Measuring Power Grid Interference in Practice
Would you like to know what interference occurs in the power grid? Why deal with filtration? To illustrate the issue, I made measurements at four different places. For comparison, I used a common EURO cable and RD Power Filter.
What Are We Measuring and What With
We are going to measure the high frequency component in the power grid between the phase and the PE protective conductor. The voltage going to the measuring kit is conducted by a common EURO cable and the RD Power Filter in order to compare their efficiency. For the measurements, we are going to use a Rigol DSA875 spectrum analyzer. We have a 20dB attenuator in the path to prevent damage to the sensitive input of the analyzer. The last part of the measuring chain is HF isolation.
Why should we care about high frequencies at all?
We hear only up to 20 kHz… Yes, this is true, however, on these high (or carrier) frequencies, low frequencies can be modulated, and we can hear those. The principle of amplitude modulation where low frequency signal is modulated on a high frequency was utilised by the first radios more than a hundred years ago and is still used today. High frequency interference goes through the power source parts very easily and can cause oscillation when it reaches sensitive input circuits of an amplifier, phonograph pre-amp, DA converter, etc. You can read more on amplitude modulation here, for example.
RDacoustic Listening Room
Measuring system configuration: A 3m extension cord leads from the wall power socket. One of the extension cable outlets serves as a connection for a 1,5m EURO cable, another one for an RD Power Filter of the same length; both having the same starting point. The spectrum analyzer is powered from the same place.
The amplitude range is set to 65 dBuV, 150 kHz to 30 MHz. VoltageAVG sampling (that is the arithmetic mean of all values), 10 s measuring time.
First, I go with the EURO cable which transfers all high frequency components into the measuring kit. Behold what we have in the grid in our listening room… 🙂 The peak (1) is 79.59 dBuV (we have to add 20 dB for the attenuator) on the 472.7 kHz frequency, which is 28 dBuV more than the standard allows for! (We wrote more about EMC and related standards here.) We cannot easily find out where this interference comes from; perhaps our neighbour’s heat pump, a charger with bad interference suppression, or a kitchen blender. We do not wish to look for the perpetrators here, but rather to show that today, there really is a lot of high frequency interference in the grid. Proportionately, the more appliances with switched-mode power supplies, frequency converters, commutator motors and so on, the more interference there is in the grid which powers these appliances. How do we deal with this?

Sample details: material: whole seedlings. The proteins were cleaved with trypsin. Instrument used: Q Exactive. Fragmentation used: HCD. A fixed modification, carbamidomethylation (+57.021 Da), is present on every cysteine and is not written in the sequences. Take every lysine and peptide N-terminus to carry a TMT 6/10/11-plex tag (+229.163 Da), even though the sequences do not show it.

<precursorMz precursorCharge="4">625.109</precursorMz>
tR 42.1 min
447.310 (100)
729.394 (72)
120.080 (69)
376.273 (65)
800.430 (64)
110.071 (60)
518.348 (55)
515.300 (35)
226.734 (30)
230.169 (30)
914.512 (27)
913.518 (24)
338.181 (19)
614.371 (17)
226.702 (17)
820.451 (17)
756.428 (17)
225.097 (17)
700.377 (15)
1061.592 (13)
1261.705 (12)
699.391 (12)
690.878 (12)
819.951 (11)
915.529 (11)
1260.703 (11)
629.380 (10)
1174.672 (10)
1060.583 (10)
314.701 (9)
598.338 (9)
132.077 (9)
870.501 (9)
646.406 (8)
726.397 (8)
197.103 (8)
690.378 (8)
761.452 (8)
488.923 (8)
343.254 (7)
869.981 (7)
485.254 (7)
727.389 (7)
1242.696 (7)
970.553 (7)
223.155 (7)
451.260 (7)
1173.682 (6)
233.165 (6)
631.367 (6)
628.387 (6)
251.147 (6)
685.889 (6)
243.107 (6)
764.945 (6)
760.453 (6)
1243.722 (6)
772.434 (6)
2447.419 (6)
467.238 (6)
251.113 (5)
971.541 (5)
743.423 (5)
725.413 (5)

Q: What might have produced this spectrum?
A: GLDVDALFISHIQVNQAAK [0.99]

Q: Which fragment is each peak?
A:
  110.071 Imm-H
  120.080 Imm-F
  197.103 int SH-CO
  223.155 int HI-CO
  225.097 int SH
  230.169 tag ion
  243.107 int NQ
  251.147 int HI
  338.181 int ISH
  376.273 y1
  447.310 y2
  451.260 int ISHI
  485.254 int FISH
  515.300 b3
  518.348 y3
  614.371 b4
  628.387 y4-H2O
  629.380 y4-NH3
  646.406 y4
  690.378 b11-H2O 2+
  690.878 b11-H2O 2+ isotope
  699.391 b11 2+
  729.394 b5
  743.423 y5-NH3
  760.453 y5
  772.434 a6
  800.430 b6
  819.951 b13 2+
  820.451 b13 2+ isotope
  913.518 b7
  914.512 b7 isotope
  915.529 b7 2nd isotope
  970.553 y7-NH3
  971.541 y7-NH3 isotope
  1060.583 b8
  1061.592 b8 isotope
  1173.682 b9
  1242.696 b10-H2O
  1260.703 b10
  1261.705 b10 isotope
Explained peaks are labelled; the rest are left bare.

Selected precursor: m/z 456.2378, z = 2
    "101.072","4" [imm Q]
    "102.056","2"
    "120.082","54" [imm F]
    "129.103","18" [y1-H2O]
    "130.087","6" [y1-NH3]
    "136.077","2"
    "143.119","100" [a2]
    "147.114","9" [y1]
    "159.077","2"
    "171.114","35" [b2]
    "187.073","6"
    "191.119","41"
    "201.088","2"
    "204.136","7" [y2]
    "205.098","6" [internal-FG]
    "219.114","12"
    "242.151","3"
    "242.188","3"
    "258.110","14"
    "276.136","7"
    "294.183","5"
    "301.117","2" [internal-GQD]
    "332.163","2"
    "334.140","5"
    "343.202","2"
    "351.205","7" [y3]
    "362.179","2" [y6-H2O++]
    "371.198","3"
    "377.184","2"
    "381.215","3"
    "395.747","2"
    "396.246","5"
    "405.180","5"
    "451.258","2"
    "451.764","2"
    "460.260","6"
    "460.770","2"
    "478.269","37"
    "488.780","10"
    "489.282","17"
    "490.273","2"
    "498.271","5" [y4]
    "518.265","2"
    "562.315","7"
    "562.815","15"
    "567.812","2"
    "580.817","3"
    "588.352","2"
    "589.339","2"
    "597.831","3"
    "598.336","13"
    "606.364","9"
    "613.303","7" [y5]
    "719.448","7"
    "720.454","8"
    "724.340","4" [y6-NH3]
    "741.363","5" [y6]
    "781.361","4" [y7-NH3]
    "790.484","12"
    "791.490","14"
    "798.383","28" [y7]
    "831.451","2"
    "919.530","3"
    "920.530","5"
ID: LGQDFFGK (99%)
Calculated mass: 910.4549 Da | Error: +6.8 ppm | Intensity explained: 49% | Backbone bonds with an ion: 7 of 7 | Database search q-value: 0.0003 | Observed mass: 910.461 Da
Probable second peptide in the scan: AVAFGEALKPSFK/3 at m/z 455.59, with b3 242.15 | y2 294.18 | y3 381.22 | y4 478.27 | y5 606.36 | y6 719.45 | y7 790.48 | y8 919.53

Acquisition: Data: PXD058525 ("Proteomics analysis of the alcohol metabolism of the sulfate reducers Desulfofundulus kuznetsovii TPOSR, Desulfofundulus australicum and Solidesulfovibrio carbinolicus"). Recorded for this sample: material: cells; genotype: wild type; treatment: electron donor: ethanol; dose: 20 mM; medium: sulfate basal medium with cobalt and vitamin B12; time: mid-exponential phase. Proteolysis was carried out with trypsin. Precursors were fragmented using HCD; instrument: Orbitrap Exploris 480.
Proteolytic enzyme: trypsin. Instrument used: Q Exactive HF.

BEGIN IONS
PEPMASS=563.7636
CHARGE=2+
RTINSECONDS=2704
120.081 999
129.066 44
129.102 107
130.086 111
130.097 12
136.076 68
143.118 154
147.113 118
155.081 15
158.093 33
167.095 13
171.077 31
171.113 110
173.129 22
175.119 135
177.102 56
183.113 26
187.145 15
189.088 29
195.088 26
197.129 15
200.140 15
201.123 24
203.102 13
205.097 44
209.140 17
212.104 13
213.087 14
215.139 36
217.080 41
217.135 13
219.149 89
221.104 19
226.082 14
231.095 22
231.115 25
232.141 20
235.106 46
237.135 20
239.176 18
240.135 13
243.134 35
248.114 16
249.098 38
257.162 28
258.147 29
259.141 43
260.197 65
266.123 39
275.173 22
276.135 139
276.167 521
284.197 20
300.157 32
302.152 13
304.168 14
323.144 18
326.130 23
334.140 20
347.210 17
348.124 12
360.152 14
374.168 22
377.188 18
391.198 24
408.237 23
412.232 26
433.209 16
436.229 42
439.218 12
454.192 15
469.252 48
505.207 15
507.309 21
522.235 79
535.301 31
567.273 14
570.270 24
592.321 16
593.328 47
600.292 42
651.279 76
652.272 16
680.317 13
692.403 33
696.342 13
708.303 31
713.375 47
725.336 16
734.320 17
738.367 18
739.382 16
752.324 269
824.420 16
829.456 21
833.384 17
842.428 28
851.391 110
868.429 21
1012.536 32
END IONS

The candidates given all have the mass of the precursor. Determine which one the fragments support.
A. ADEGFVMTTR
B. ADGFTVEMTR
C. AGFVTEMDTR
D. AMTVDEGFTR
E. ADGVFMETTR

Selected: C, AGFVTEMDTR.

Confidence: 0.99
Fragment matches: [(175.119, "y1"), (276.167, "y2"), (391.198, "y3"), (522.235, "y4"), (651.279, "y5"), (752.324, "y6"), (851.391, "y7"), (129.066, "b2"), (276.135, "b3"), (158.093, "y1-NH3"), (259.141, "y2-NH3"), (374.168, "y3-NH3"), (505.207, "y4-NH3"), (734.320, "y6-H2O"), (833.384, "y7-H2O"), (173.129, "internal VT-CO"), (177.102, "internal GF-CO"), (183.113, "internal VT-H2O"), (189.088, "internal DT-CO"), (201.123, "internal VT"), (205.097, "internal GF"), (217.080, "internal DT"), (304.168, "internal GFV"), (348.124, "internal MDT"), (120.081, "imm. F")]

I have exchanged the EURO cable for our filter. The decrease in interference is significant, on the 472.7 Hz frequency where the peak was, the interference went down by 35.5 dBuV.
With the input of the spectrum analyzer disconnected, I measure the background. By background we mean a notional zero, from which all deviations in the measured frequency spectrum recede. As you can see, the background is not a straight line. We will take its shape for a reference zero with all other measurements.
Measurements done with the same configuration.
EURO cable: The peak in the grid is on 924.9 kHz, its real size is 57.3 dBuV, which is again approx. 8 dBuV more than what is allowed.
Connecting with the filter, the entire interference spectrum is reduced, say by up to 10 MHz. We cannot see higher frequencies in the left nor the right image.
Same configuration once again
Here, we can recognise two peaks standing out from the background. Going with the filter, both are significantly reduced. The peak on the left (966.7 Hz) went from the amplitude of 44.7 dBuV to the level of the background (28 dBuV). That may seem as nothing at first glance, but dBuV is a logarithmic axis.
The configuration is once again the same, powered by a standard power socket.
The largest interference now occurs on frequencies around 2.53 MHz. With the filter, the peak of 44.8 dBuV has gone almost to the level of the background, to 26.6 dBuV.
All the measurements were done on a quiet Saturday morning on 23/11/2019 in Rožnov pod Radhoštěm, aside from industrial locations.
At each place, the interference peak was on a different frequency. The character and size of interference is therefore dependent not only on the quality of your own appliances, but more so on what your neighbours and neighbours’ neighbours use. We all get interference in the grid once anybody uses an appliance with poor interference protection in the rather large area around us that uses a single transformer station. This would not matter as much in a household. Audio appliances, however, are very susceptible to high frequency interference, and so quality filtration is considered to be a cornerstone of any audio system.
Finally, let us point out that when it comes to our own filter, it does not deal with high frequency interference only; it also serves as a perfect complex surge protection. You can read more about that on the product page.
Limits of interference variables according to EN 50081-1
(radiation field, 10m distance)
|30 ÷ 230 MHz||30 dBmV/m|
|230 ÷ 1000 MHz||37 dBmV/m|
|Signal, control, power terminals
|0.15 ÷ 0.5 MHz||QP value||AV value|
|66 ÷ 56 dBmV||56 ÷ 46 dBmV|
|0.5 ÷ 5 MHz||56 dBmV||46 dBmV|
|5 ÷ 30 MHz||60 dBmV||50 dBmV|
|Signal, control, power terminals
|0.15 ÷ 0.5 MHz||40 ÷ 30 dBmA||30 ÷ 20 dBmA|
|0.5 ÷ 30 MHz||30 dBmA||20 dBmA|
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